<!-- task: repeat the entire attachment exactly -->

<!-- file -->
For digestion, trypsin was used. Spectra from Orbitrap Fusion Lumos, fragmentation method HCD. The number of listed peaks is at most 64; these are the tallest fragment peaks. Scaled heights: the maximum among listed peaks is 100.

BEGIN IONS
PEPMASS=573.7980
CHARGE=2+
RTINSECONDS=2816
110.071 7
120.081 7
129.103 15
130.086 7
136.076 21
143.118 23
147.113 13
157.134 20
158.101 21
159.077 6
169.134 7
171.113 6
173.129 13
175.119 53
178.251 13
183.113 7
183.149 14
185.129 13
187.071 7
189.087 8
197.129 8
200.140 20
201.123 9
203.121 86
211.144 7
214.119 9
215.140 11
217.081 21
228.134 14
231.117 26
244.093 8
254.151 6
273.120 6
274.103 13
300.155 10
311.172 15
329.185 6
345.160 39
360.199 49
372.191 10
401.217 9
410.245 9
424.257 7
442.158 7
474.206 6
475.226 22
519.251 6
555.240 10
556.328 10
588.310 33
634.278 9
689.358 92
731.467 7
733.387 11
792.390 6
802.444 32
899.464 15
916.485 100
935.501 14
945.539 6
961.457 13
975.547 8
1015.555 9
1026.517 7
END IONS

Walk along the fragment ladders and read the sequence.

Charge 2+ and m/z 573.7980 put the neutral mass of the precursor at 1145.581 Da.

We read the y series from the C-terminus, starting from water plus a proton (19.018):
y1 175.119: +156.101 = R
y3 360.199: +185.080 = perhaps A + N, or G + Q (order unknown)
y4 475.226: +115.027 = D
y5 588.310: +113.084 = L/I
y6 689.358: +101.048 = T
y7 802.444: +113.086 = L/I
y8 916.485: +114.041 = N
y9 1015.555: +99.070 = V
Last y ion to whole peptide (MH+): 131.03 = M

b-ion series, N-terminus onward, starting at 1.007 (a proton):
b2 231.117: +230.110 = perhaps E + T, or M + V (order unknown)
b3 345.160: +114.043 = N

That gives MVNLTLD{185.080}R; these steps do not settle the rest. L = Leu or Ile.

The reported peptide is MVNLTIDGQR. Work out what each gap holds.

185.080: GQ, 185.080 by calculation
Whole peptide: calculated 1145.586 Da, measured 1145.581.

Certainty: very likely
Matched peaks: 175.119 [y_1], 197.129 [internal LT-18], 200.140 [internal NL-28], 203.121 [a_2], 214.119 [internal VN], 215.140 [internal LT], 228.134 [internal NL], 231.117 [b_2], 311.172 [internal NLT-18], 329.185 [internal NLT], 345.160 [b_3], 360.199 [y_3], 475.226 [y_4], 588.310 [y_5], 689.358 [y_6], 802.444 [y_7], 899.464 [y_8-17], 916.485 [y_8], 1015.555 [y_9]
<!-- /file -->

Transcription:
For digestion, trypsin was used. Spectra from Orbitrap Fusion Lumos, fragmentation method HCD. The number of listed peaks is at most 64; these are the tallest fragment peaks. Scaled heights: the maximum among listed peaks is 100.

BEGIN IONS
PEPMASS=573.7980
CHARGE=2+
RTINSECONDS=2816
110.071 7
120.081 7
129.103 15
130.086 7
136.076 21
143.118 23
147.113 13
157.134 20
158.101 21
159.077 6
169.134 7
171.113 6
173.129 13
175.119 53
178.251 13
183.113 7
183.149 14
185.129 13
187.071 7
189.087 8
197.129 8
200.140 20
201.123 9
203.121 86
211.144 7
214.119 9
215.140 11
217.081 21
228.134 14
231.117 26
244.093 8
254.151 6
273.120 6
274.103 13
300.155 10
311.172 15
329.185 6
345.160 39
360.199 49
372.191 10
401.217 9
410.245 9
424.257 7
442.158 7
474.206 6
475.226 22
519.251 6
555.240 10
556.328 10
588.310 33
634.278 9
689.358 92
731.467 7
733.387 11
792.390 6
802.444 32
899.464 15
916.485 100
935.501 14
945.539 6
961.457 13
975.547 8
1015.555 9
1026.517 7
END IONS

Walk along the fragment ladders and read the sequence.

Charge 2+ and m/z 573.7980 put the neutral mass of the precursor at 1145.581 Da.

We read the y series from the C-terminus, starting from water plus a proton (19.018):
y1 175.119: +156.101 = R
y3 360.199: +185.080 = perhaps A + N, or G + Q (order unknown)
y4 475.226: +115.027 = D
y5 588.310: +113.084 = L/I
y6 689.358: +101.048 = T
y7 802.444: +113.086 = L/I
y8 916.485: +114.041 = N
y9 1015.555: +99.070 = V
Last y ion to whole peptide (MH+): 131.03 = M

b-ion series, N-terminus onward, starting at 1.007 (a proton):
b2 231.117: +230.110 = perhaps E + T, or M + V (order unknown)
b3 345.160: +114.043 = N

That gives MVNLTLD{185.080}R; these steps do not settle the rest. L = Leu or Ile.

The reported peptide is MVNLTIDGQR. Work out what each gap holds.

185.080: GQ, 185.080 by calculation
Whole peptide: calculated 1145.586 Da, measured 1145.581.

Certainty: very likely
Matched peaks: 175.119 [y_1], 197.129 [internal LT-18], 200.140 [internal NL-28], 203.121 [a_2], 214.119 [internal VN], 215.140 [internal LT], 228.134 [internal NL], 231.117 [b_2], 311.172 [internal NLT-18], 329.185 [internal NLT], 345.160 [b_3], 360.199 [y_3], 475.226 [y_4], 588.310 [y_5], 689.358 [y_6], 802.444 [y_7], 899.464 [y_8-17], 916.485 [y_8], 1015.555 [y_9]